Cloud has quickly become one of the more popular data center solutions, as up to 95% of companies use this as a strategy. When implemented correctly, cloud can save companies both time and money. This is why cloud draws most of its business from companies with smaller IT requirements or large corporations looking to simplify a small number of apps and/or operations. Corporations with large requirements often find cloud migration more expensive and experience obstacles along the way, making complete cloud reliance a difficult solution. This makes GE’s recent decision to migrate nearly all their operations to cloud even more interesting, given GE’s size and scope of IT infrastructure. Network World recently interviewed the company’s CTO, Chris Drumgoole, on why they chose to migrate to cloud, obstacles they faced, and what they gained. Here are 4 key takeaways from the interview and how they apply to the greater cloud market:
1. If you don’t go all in with cloud, you don’t get all the benefits.
“If you want to stick your toe in the water, then you’re probably going to be disappointed. If we weren’t all in, we wouldn’t get the real benefit of the cloud” says Drumgoole. Many companies have small portions of their operations running through the cloud, leading to the recent growing popularity of hybrid cloud solutions. They gain flexibility and scaling options cloud provides while maintaining the security and simplicity of colocation in a physical data center. While hybrid solutions offer many benefits, Drumgoole says that you don’t truly gain benefits of operating in the cloud unless you go all in.
2. The market is full of complexity. It’s those that simplify the complexity and make it easier for customers to buy that will win.
Drumgoole makes this point by stating “we don’t want to buy complexity we don’t need.” The cloud is complex. Furthermore, many functions and regulations are made for a system involving physical data centers, and haven’t been adequately adapted for virtual environments in the cloud. When migrating to the cloud, companies want a cloud provider who reduces complexity. Cloud providers who are able to make operations easier will position themselves for growth in the data center industry.
3. In some cases, the more expensive solution can be the better one. While cloud does offer cost benefits, it’s important to understand how those relate specifically to your company.
“Some people may assume that going to the cloud is a substantial cost savings. But Drumgoole says it’s not significantly less expensive to use the cloud for a company the size of GE. ‘And if you do it wrong, the cloud can be a lot more expensive,’ he says.” The cost-savings associated with the cloud has been one of the biggest factors that draws users to cloud solutions. As Drumgoole pointed out, however, a company the size of GE often does not see a significant drop in expenses. In many cases, companies can underestimate the cloud services and infrastructure they actually need, leading to a cloud solution that can be more expensive than their previous solutions. GE, however, has saved up to 35% in costs by adequately planning for their migration. Instead of trying to fit their new cloud solution into their current process, they changed their entire system to run more efficiently with cloud, cutting out redundant staff involved in development and streamlining the way they monitor their data. All of this avoids the unforeseen expenses and trims away the unnecessary components of operating in the cloud.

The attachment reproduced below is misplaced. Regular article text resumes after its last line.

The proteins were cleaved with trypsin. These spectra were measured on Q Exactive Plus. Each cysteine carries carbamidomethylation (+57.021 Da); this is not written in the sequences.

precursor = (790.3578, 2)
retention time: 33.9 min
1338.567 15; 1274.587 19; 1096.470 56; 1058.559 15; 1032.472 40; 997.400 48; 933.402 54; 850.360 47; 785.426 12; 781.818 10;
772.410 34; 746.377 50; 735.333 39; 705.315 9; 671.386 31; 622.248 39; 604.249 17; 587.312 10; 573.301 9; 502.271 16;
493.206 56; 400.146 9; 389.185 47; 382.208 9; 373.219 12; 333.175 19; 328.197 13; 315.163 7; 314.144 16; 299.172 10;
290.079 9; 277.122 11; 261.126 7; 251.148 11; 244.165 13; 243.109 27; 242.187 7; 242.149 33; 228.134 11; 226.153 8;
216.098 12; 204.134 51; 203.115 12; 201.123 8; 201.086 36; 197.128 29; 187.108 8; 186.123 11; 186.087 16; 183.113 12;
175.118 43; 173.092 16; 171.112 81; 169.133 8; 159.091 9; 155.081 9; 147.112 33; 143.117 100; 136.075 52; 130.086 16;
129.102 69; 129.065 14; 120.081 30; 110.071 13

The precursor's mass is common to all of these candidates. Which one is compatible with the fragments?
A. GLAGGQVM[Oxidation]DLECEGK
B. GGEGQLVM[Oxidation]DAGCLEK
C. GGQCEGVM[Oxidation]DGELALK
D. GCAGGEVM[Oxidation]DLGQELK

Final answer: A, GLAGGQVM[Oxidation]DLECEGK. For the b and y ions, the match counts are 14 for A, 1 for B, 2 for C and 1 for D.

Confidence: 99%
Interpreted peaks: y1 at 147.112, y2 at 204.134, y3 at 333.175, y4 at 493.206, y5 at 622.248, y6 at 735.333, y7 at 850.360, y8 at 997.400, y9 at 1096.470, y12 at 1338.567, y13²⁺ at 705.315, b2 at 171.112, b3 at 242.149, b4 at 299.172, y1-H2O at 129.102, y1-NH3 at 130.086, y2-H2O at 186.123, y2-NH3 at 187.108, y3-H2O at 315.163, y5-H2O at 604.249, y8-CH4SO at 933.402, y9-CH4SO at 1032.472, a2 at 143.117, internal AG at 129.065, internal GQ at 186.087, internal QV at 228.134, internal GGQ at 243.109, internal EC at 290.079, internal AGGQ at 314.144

4. Data center consolidations for efficiency in the industry are happening, and companies need to adjust strategies accordingly. GE is reducing its data centers from more than 30 to the single digits.
‘“Some of the legacy, single-technology developers struggled with deploying and moving apps when we took away the support envelope of a traditional infrastructure team,’ he says, adding that the challenge has largely been overcome, though it required a shift in mindset.” In order to effectively make the transition into the cloud, everyone needs to be on board. Companies must be ready and willing to change in order to fit into a more efficient solution that will pay off in the long term. Without this, cloud migration can be a tiresome process that leads to greater inefficiency than before. Understanding the system will allow team members to correctly implement their strategies.
With GE’s success in moving to the cloud, we may begin to see a shift in the way large businesses approach their data center solutions. Although cloud itself is not a new concept, major adoption by larger businesses has been a recent development. There is still plenty of room for cloud providers to improve and reduce complexity. As more large companies try to emulate GE’s data center strategy, we will likely see improvements from cloud providers making their services more accessible for larger companies. Furthermore, we’ll likely see these large companies redesigning their strategies to fit better with a cloud strategy.